First Elmore Bolling Foundation Legacy Luncheon awards presented

Published 2:44 pm Tuesday, June 18, 2013

By Fred Guarino

The Lowndes Signal


Constance Belser Quinn, left, and Josephine Bolling McCall, far right, present the first Elmore Bolling Foundation Legacy Luncheon awards to from left Kelvin J. Larence, Harvey Means and the Rev. Franklin Nettles.

In memory of the late Elmore Bolling, a black entrepreneur and philanthropist from Lowndesboro, the Elmore Bolling Foundation held its first Legacy Luncheon awards dinner at the White Hall Municipal Complex on Saturday.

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Awards were presented in education, entrepreneurship and citizenship respectively by Constance Belser Quinn, luncheon chairman, and Board President Josephine Bolling McCall to Harvey Means, director of Student Services for the Lowndes County Board of Education; Kelvin J. Lawrence, mayor of Hayneville and owner of the Hayneville Subway franchise which was recently destroyed by fire; and the Rev. Franklin Nettles, pastor of Mt. Zion Christian Church in White Hall.

According to the Foundation, Means volunteers as a sports announcer, Little League referee for the Boys and Girls Club and provides counseling in many community settings.

Means said he asked himself why he should receive the award. He said there were others who paved the way for him and gave him a chance.  However, he said, “I’m humbled, and I will forever be grateful.”

Lawrence is a board member of Keepers of the Brotherhood, a male mentoring non-profit organization.

“It is just an honor to stand up here and accept this award,” Lawrence said. “And I appreciate Ms. Bolling and the board for thinking of me to honor me in this way.”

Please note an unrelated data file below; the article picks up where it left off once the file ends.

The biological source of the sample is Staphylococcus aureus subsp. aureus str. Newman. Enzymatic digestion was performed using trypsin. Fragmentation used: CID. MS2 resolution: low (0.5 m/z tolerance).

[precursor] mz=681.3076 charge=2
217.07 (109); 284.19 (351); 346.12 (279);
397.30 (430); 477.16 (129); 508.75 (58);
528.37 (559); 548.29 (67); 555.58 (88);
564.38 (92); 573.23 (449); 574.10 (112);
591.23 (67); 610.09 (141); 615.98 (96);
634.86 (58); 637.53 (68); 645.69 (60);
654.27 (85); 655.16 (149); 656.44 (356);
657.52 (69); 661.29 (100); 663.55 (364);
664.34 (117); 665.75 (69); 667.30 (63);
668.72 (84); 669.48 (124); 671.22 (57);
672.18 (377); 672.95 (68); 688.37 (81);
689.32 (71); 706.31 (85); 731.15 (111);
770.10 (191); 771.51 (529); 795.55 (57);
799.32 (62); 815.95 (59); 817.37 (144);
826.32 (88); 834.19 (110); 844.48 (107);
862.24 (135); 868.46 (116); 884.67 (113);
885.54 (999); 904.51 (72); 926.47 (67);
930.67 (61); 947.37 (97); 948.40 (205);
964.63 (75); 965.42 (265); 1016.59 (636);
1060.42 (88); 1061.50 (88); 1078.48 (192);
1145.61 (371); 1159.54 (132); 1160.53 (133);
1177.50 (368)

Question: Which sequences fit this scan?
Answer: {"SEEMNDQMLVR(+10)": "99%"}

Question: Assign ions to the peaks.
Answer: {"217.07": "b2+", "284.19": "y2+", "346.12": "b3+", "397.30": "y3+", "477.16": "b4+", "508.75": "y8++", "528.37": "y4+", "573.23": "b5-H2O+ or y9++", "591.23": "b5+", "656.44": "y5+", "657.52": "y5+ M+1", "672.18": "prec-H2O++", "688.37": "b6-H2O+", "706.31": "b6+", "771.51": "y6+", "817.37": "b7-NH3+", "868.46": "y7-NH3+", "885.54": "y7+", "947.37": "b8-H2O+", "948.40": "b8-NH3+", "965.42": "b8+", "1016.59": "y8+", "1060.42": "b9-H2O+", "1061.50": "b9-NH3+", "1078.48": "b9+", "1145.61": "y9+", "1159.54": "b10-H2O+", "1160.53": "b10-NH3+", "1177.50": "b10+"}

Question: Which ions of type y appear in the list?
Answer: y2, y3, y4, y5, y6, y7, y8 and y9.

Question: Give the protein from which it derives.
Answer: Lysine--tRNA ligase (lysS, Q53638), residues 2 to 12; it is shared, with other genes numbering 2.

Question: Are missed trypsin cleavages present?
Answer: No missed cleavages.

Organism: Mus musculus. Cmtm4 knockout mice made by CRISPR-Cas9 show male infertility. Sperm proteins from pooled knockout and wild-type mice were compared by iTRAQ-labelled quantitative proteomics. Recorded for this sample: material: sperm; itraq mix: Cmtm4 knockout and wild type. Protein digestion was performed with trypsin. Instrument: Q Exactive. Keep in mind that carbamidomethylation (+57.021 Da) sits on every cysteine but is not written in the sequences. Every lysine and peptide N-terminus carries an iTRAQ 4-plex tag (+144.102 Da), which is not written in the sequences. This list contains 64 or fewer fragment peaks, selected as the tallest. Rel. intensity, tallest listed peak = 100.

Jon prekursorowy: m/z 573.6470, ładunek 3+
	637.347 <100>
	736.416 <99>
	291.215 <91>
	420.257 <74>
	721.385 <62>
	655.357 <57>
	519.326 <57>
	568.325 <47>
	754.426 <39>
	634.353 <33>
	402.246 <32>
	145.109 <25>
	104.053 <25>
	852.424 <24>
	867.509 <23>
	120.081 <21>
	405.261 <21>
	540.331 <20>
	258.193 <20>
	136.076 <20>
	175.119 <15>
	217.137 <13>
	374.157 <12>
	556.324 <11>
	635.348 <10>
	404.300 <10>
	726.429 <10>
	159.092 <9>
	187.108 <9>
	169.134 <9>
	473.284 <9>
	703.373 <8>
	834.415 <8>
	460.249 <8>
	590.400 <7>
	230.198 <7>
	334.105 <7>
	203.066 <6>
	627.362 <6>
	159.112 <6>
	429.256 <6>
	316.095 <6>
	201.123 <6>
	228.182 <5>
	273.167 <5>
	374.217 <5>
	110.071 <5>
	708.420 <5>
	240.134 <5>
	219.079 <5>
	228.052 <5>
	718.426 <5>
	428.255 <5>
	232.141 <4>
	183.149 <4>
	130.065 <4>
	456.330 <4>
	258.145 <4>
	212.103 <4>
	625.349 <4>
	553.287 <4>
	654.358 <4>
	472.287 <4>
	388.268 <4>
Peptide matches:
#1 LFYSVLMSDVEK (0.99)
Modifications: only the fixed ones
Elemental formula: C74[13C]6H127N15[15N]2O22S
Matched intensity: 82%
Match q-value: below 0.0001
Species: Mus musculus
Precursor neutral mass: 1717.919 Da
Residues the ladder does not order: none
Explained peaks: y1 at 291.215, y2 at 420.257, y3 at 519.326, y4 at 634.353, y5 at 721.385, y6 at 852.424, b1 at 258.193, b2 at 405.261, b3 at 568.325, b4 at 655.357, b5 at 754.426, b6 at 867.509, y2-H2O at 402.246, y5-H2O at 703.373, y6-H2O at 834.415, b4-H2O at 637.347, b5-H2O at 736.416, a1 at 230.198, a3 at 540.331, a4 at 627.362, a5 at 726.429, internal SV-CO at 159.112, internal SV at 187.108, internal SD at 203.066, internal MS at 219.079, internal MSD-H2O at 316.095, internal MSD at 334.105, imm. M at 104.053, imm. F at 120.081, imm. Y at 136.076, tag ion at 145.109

He said his father has the opportunity contribute the legacy of Elmore Bolling by donating the land for the maker in his honor.

Nettles is founder of the Breaking the Chain Outreach Ministry and Transformers male mentoring group. He helped get a Children at Play sign for ‘White Hall’s William Cosby Road, helps with the back to school rally, after school programs, computer labs and annual community cleanup.

Nettles said, “It’s absolutely elating to see a person honor you and see that your light has illuminated in places that someone notices and says I appreciate what your doing.”

According to a Dec. 7, 1947 newspaper account, Bolling was shot six times in the front and once in the back and left lying in a ditch.

According to the Foundation, a man who never learned to read and write, Bolling was a trailblazer in diversified farming who became a farmer, livestock owner, trucker and transporter.  He had a general store and service station on U.S. 80, which provided space for social events.

Lexanna Stewart, Edward J. Lusane and Lucinda Carr remembered him for his generosity to others.

Lusane said he recalled his mother saying that Elmore Bolling “helped everybody” and he called Bolling an “entrepreneur who was “God sent to help people.”

Stewart called Bolling “a very, very good man… and anything you asked him, he would do it.”

Carr echoed that he was “a very good man” recalled riding on Bolling’s truck with others every Saturday to go to Montgomery to shop whether they had money or not.